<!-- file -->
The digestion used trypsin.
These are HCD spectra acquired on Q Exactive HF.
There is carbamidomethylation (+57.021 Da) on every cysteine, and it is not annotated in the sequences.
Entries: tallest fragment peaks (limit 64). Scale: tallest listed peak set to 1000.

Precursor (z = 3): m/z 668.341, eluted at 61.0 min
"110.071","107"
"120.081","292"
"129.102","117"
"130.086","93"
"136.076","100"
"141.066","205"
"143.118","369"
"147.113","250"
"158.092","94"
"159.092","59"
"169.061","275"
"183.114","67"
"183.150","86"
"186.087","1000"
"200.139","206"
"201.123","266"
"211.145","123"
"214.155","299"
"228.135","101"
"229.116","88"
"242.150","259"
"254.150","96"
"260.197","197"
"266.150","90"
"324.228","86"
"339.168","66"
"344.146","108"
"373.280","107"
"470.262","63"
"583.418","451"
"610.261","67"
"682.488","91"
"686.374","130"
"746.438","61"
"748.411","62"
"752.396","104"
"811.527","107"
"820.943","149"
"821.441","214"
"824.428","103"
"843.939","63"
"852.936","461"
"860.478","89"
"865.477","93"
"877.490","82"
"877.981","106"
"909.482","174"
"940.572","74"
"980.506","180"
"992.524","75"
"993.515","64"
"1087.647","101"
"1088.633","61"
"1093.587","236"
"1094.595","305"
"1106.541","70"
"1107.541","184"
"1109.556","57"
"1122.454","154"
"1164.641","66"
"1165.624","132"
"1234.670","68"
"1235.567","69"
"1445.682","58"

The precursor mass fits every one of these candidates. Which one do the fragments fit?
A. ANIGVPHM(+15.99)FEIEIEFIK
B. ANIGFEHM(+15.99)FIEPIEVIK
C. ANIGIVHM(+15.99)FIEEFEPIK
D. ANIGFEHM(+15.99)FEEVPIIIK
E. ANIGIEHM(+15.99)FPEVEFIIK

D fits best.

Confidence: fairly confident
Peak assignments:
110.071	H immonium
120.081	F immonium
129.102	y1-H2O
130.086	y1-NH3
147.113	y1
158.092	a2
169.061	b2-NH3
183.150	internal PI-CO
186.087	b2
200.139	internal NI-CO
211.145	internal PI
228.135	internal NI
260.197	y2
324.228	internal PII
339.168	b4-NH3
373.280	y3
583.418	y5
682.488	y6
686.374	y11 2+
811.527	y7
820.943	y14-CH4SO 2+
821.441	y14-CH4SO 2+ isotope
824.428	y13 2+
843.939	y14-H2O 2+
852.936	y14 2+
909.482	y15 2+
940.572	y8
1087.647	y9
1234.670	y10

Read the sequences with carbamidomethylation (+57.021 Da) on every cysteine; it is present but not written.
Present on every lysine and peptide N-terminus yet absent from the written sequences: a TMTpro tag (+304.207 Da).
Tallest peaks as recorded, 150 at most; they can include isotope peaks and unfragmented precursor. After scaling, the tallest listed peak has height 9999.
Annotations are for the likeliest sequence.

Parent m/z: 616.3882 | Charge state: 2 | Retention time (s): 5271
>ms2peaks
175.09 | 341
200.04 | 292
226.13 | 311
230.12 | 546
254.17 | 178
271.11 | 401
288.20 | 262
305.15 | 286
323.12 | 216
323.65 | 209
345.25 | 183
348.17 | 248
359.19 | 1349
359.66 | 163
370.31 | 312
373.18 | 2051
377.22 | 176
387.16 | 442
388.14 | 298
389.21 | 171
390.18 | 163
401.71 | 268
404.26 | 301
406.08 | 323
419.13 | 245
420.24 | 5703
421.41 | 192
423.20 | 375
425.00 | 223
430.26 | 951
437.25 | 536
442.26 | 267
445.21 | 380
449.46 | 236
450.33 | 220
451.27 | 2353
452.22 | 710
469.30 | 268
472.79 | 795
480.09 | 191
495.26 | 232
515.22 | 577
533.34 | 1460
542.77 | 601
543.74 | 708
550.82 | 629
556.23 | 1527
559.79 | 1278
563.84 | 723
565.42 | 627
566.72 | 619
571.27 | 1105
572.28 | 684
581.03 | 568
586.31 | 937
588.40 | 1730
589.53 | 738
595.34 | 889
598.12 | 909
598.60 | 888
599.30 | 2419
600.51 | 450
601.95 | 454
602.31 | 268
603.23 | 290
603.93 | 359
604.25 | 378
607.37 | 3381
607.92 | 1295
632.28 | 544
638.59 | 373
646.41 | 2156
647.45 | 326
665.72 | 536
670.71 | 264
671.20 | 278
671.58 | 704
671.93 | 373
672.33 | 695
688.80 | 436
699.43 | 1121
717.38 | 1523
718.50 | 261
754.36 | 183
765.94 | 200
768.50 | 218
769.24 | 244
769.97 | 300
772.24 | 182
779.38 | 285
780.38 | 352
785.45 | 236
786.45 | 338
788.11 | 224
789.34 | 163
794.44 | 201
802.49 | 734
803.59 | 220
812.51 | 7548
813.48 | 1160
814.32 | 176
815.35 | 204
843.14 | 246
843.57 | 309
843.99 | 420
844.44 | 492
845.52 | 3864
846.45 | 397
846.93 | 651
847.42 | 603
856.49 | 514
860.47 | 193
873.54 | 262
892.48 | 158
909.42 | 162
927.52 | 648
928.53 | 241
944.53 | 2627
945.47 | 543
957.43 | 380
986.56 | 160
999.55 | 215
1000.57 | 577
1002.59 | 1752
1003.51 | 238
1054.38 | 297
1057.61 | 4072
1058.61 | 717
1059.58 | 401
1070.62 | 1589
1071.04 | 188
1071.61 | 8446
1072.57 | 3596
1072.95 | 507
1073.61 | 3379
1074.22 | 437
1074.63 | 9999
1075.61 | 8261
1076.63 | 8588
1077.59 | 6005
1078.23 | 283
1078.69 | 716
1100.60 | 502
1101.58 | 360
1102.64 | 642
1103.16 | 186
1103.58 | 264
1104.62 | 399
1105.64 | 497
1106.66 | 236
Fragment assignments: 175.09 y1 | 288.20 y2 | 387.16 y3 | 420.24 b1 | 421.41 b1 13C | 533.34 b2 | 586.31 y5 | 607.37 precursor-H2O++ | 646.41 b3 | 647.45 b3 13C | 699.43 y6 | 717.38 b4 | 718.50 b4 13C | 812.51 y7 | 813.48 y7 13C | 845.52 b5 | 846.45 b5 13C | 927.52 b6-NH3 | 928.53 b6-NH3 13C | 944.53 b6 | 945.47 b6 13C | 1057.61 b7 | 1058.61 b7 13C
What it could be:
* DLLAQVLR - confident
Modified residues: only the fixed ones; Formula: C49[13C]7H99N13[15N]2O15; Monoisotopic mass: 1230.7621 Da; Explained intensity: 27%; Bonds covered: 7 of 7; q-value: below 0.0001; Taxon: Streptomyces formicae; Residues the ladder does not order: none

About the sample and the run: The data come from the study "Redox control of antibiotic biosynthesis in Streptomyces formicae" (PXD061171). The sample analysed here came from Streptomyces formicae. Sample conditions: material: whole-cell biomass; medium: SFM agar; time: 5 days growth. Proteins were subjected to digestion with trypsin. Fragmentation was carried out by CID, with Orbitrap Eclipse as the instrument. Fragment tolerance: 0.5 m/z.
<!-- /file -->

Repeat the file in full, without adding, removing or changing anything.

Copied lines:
The digestion used trypsin.
These are HCD spectra acquired on Q Exactive HF.
There is carbamidomethylation (+57.021 Da) on every cysteine, and it is not annotated in the sequences.
Entries: tallest fragment peaks (limit 64). Scale: tallest listed peak set to 1000.

Precursor (z = 3): m/z 668.341, eluted at 61.0 min
"110.071","107"
"120.081","292"
"129.102","117"
"130.086","93"
"136.076","100"
"141.066","205"
"143.118","369"
"147.113","250"
"158.092","94"
"159.092","59"
"169.061","275"
"183.114","67"
"183.150","86"
"186.087","1000"
"200.139","206"
"201.123","266"
"211.145","123"
"214.155","299"
"228.135","101"
"229.116","88"
"242.150","259"
"254.150","96"
"260.197","197"
"266.150","90"
"324.228","86"
"339.168","66"
"344.146","108"
"373.280","107"
"470.262","63"
"583.418","451"
"610.261","67"
"682.488","91"
"686.374","130"
"746.438","61"
"748.411","62"
"752.396","104"
"811.527","107"
"820.943","149"
"821.441","214"
"824.428","103"
"843.939","63"
"852.936","461"
"860.478","89"
"865.477","93"
"877.490","82"
"877.981","106"
"909.482","174"
"940.572","74"
"980.506","180"
"992.524","75"
"993.515","64"
"1087.647","101"
"1088.633","61"
"1093.587","236"
"1094.595","305"
"1106.541","70"
"1107.541","184"
"1109.556","57"
"1122.454","154"
"1164.641","66"
"1165.624","132"
"1234.670","68"
"1235.567","69"
"1445.682","58"

The precursor mass fits every one of these candidates. Which one do the fragments fit?
A. ANIGVPHM(+15.99)FEIEIEFIK
B. ANIGFEHM(+15.99)FIEPIEVIK
C. ANIGIVHM(+15.99)FIEEFEPIK
D. ANIGFEHM(+15.99)FEEVPIIIK
E. ANIGIEHM(+15.99)FPEVEFIIK

D fits best.

Confidence: fairly confident
Peak assignments:
110.071	H immonium
120.081	F immonium
129.102	y1-H2O
130.086	y1-NH3
147.113	y1
158.092	a2
169.061	b2-NH3
183.150	internal PI-CO
186.087	b2
200.139	internal NI-CO
211.145	internal PI
228.135	internal NI
260.197	y2
324.228	internal PII
339.168	b4-NH3
373.280	y3
583.418	y5
682.488	y6
686.374	y11 2+
811.527	y7
820.943	y14-CH4SO 2+
821.441	y14-CH4SO 2+ isotope
824.428	y13 2+
843.939	y14-H2O 2+
852.936	y14 2+
909.482	y15 2+
940.572	y8
1087.647	y9
1234.670	y10

Read the sequences with carbamidomethylation (+57.021 Da) on every cysteine; it is present but not written.
Present on every lysine and peptide N-terminus yet absent from the written sequences: a TMTpro tag (+304.207 Da).
Tallest peaks as recorded, 150 at most; they can include isotope peaks and unfragmented precursor. After scaling, the tallest listed peak has height 9999.
Annotations are for the likeliest sequence.

Parent m/z: 616.3882 | Charge state: 2 | Retention time (s): 5271
>ms2peaks
175.09 | 341
200.04 | 292
226.13 | 311
230.12 | 546
254.17 | 178
271.11 | 401
288.20 | 262
305.15 | 286
323.12 | 216
323.65 | 209
345.25 | 183
348.17 | 248
359.19 | 1349
359.66 | 163
370.31 | 312
373.18 | 2051
377.22 | 176
387.16 | 442
388.14 | 298
389.21 | 171
390.18 | 163
401.71 | 268
404.26 | 301
406.08 | 323
419.13 | 245
420.24 | 5703
421.41 | 192
423.20 | 375
425.00 | 223
430.26 | 951
437.25 | 536
442.26 | 267
445.21 | 380
449.46 | 236
450.33 | 220
451.27 | 2353
452.22 | 710
469.30 | 268
472.79 | 795
480.09 | 191
495.26 | 232
515.22 | 577
533.34 | 1460
542.77 | 601
543.74 | 708
550.82 | 629
556.23 | 1527
559.79 | 1278
563.84 | 723
565.42 | 627
566.72 | 619
571.27 | 1105
572.28 | 684
581.03 | 568
586.31 | 937
588.40 | 1730
589.53 | 738
595.34 | 889
598.12 | 909
598.60 | 888
599.30 | 2419
600.51 | 450
601.95 | 454
602.31 | 268
603.23 | 290
603.93 | 359
604.25 | 378
607.37 | 3381
607.92 | 1295
632.28 | 544
638.59 | 373
646.41 | 2156
647.45 | 326
665.72 | 536
670.71 | 264
671.20 | 278
671.58 | 704
671.93 | 373
672.33 | 695
688.80 | 436
699.43 | 1121
717.38 | 1523
718.50 | 261
754.36 | 183
765.94 | 200
768.50 | 218
769.24 | 244
769.97 | 300
772.24 | 182
779.38 | 285
780.38 | 352
785.45 | 236
786.45 | 338
788.11 | 224
789.34 | 163
794.44 | 201
802.49 | 734
803.59 | 220
812.51 | 7548
813.48 | 1160
814.32 | 176
815.35 | 204
843.14 | 246
843.57 | 309
843.99 | 420
844.44 | 492
845.52 | 3864
846.45 | 397
846.93 | 651
847.42 | 603
856.49 | 514
860.47 | 193
873.54 | 262
892.48 | 158
909.42 | 162
927.52 | 648
928.53 | 241
944.53 | 2627
945.47 | 543
957.43 | 380
986.56 | 160
999.55 | 215
1000.57 | 577
1002.59 | 1752
1003.51 | 238
1054.38 | 297
1057.61 | 4072
1058.61 | 717
1059.58 | 401
1070.62 | 1589
1071.04 | 188
1071.61 | 8446
1072.57 | 3596
1072.95 | 507
1073.61 | 3379
1074.22 | 437
1074.63 | 9999
1075.61 | 8261
1076.63 | 8588
1077.59 | 6005
1078.23 | 283
1078.69 | 716
1100.60 | 502
1101.58 | 360
1102.64 | 642
1103.16 | 186
1103.58 | 264
1104.62 | 399
1105.64 | 497
1106.66 | 236
Fragment assignments: 175.09 y1 | 288.20 y2 | 387.16 y3 | 420.24 b1 | 421.41 b1 13C | 533.34 b2 | 586.31 y5 | 607.37 precursor-H2O++ | 646.41 b3 | 647.45 b3 13C | 699.43 y6 | 717.38 b4 | 718.50 b4 13C | 812.51 y7 | 813.48 y7 13C | 845.52 b5 | 846.45 b5 13C | 927.52 b6-NH3 | 928.53 b6-NH3 13C | 944.53 b6 | 945.47 b6 13C | 1057.61 b7 | 1058.61 b7 13C
What it could be:
* DLLAQVLR - confident
Modified residues: only the fixed ones; Formula: C49[13C]7H99N13[15N]2O15; Monoisotopic mass: 1230.7621 Da; Explained intensity: 27%; Bonds covered: 7 of 7; q-value: below 0.0001; Taxon: Streptomyces formicae; Residues the ladder does not order: none

About the sample and the run: The data come from the study "Redox control of antibiotic biosynthesis in Streptomyces formicae" (PXD061171). The sample analysed here came from Streptomyces formicae. Sample conditions: material: whole-cell biomass; medium: SFM agar; time: 5 days growth. Proteins were subjected to digestion with trypsin. Fragmentation was carried out by CID, with Orbitrap Eclipse as the instrument. Fragment tolerance: 0.5 m/z.